Testimony and the Affect-phrase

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    The idea of the affect-phrase (outlined in essays collected in Misère de la philosophie) is one of the most important of Lyotard’s later philosophy, in so far as it revises, and attempts to give more definition to, a notion central to his earlier thought: the silent phrase. The silent phrase indicates the limits of representation, and testifies to the existence of something unpresentable. My aim here is to explore the nature and significance of the affect-phrase by contextualising it within the framework of an issue arising from The Differend and related works: the problem of testimony. The problem is this: if the Holocaust, or any other specific injustice, is construed as unpresentable, how is bearing witness to it possible? What distinguishes one unpresentable, traumatic historical event, from another? Moreover, Lyotard identifies other, quite different things – such as Ideas in the Kantian sense, and sublime works of art – as unpresentable. Given this, what distinguishes testimony to one unpresentable – such as the Holocaust – and another unpresentable – such as the Idea of freedom, or the sublime feeling inspired by an artistic work? The problem, in short, is the possibility of testifying to something specific when the theme of unpresentability can appear to have a homogenising effect which erases this specificity.

    This chapter explores the bearing of Lyotard’s later philosophy of the affect-phrase on this problem of testimony in three parts. The first part outlines Lyotard’s argument for the unrepresentability of the Holocaust in Heidegger and “the jews,” the text in which the case for this unrepresentability is most strongly and clearly made. This section then outlines the problem of the nonspecificity of the unrepresentable, drawing on Dominick LaCapra’s criticisms of Heidegger and “the jews”. The second part outlines Lyotard's philosophy of phrases in The Differend, and examines the way testimony is treated in that text. Part three draws these themes together around the affect-phrase, and attempts to specify how this later supplement to The Differend alters the parameters of testimony, and how it bears on the stakes of the problem identified here. With the idea of the affect-phrase, the theme of unpresentability becomes radicalised. While it may initially appear that the affect-phrase only exacerbates the problems of nonspecificity, homogeneity, and the erasure of difference, I argue that within the context of Lyotard's philosophy of phrases, testimony to “specific unrepresentables” is nevertheless a coherent possibility, even as the silence of the affect-phrase maintains Lyotard's insistence that justice requires resistance to representation and articulation. This under-appreciated aspect of Lyotard's later work is important for a wide range of current debates insofar as it bears on the separation of the cognitive and the ethical, and explores how these twin demands might be negotiated.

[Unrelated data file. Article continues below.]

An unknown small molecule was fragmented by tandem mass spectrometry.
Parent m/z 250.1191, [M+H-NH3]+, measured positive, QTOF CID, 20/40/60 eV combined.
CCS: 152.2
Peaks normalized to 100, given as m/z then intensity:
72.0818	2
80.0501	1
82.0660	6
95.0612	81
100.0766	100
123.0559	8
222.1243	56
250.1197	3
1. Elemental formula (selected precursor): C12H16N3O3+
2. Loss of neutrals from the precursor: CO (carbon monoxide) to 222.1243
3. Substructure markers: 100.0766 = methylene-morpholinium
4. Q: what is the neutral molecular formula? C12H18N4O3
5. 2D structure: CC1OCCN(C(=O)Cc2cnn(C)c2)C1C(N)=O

Original languageEnglish
    Title of host publicationRereading Jean-François Lyotard
    Subtitle of host publicationEssays on His Later Works
    EditorsHeidi Bickis, Rob Shields
    Place of PublicationFarnham
    Number of pages20
    ISBN (Electronic)9781409435686
    ISBN (Print)1409435679, 9781409435679
    Publication statusPublished - 2013


    • Lyotard, Jean-Francois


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